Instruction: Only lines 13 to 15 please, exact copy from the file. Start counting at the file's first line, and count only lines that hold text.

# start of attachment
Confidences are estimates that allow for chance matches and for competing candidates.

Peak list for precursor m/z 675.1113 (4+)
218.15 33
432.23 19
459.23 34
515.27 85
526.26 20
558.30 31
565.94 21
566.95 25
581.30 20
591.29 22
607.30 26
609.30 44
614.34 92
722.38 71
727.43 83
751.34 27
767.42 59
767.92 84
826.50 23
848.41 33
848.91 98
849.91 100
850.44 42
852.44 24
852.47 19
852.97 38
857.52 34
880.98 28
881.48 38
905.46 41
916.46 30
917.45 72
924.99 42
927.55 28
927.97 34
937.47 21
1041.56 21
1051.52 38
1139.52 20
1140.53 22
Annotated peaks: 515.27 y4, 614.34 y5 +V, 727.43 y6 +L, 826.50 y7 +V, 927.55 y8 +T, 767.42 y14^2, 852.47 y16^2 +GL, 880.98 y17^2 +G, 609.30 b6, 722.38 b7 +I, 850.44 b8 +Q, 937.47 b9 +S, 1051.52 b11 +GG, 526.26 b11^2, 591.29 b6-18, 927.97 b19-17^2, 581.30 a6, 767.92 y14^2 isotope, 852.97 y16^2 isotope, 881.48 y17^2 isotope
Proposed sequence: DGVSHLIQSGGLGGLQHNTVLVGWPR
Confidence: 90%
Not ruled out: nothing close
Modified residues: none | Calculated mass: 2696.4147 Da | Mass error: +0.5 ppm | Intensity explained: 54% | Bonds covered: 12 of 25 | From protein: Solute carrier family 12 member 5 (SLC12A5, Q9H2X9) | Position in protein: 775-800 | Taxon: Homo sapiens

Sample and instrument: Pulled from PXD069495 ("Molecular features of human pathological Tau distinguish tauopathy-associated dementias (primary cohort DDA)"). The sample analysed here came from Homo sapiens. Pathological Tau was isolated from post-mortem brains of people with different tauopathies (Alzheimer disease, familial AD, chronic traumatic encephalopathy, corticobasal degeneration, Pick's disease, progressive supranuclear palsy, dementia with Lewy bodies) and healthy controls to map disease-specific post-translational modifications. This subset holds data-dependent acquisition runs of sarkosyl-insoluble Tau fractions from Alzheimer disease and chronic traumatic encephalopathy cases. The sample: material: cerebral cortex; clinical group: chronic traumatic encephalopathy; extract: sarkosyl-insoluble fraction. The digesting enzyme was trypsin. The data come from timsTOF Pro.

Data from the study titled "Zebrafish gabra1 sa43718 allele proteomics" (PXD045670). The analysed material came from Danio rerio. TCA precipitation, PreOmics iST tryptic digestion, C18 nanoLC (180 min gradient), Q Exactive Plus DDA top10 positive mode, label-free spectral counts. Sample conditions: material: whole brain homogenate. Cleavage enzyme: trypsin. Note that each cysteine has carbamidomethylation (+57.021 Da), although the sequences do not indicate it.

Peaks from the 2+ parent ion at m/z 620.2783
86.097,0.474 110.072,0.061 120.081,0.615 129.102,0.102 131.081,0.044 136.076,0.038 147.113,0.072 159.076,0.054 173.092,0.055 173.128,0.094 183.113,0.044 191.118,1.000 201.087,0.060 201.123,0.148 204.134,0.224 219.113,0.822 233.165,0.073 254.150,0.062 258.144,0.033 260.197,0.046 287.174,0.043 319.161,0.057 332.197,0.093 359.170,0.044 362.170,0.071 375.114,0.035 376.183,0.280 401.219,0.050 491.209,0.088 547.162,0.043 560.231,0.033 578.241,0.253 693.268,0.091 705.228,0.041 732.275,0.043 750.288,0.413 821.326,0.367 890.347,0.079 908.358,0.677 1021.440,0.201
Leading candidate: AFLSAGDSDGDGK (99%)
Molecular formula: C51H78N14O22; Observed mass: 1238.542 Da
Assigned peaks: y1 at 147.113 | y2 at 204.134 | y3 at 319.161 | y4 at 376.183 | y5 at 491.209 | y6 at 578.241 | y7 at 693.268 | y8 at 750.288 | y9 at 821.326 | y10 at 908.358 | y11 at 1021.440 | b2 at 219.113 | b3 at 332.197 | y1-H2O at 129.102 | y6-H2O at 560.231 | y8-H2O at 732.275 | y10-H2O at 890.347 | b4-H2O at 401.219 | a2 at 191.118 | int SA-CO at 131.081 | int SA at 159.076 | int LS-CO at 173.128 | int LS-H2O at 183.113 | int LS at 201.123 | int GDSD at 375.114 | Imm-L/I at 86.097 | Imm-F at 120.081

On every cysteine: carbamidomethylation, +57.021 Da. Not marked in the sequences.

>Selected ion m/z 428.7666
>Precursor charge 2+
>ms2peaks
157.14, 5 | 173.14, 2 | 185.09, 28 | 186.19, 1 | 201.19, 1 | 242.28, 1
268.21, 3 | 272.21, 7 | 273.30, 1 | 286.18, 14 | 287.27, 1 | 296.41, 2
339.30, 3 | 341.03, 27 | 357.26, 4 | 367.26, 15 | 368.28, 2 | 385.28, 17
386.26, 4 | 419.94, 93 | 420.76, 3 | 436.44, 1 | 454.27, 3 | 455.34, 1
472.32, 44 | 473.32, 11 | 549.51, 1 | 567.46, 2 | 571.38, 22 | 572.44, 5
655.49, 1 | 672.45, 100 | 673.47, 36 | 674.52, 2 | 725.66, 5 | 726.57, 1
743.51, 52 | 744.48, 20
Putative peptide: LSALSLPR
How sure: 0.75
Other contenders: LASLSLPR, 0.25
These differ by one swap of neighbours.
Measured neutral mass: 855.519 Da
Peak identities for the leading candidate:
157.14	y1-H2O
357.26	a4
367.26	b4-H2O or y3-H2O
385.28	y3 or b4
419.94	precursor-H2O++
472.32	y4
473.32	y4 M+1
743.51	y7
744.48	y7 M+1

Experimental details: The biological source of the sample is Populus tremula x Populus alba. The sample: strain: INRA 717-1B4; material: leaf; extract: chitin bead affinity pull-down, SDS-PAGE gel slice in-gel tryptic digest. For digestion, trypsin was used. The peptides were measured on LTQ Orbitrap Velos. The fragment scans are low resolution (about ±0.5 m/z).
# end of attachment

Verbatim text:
607.30 26
609.30 44
614.34 92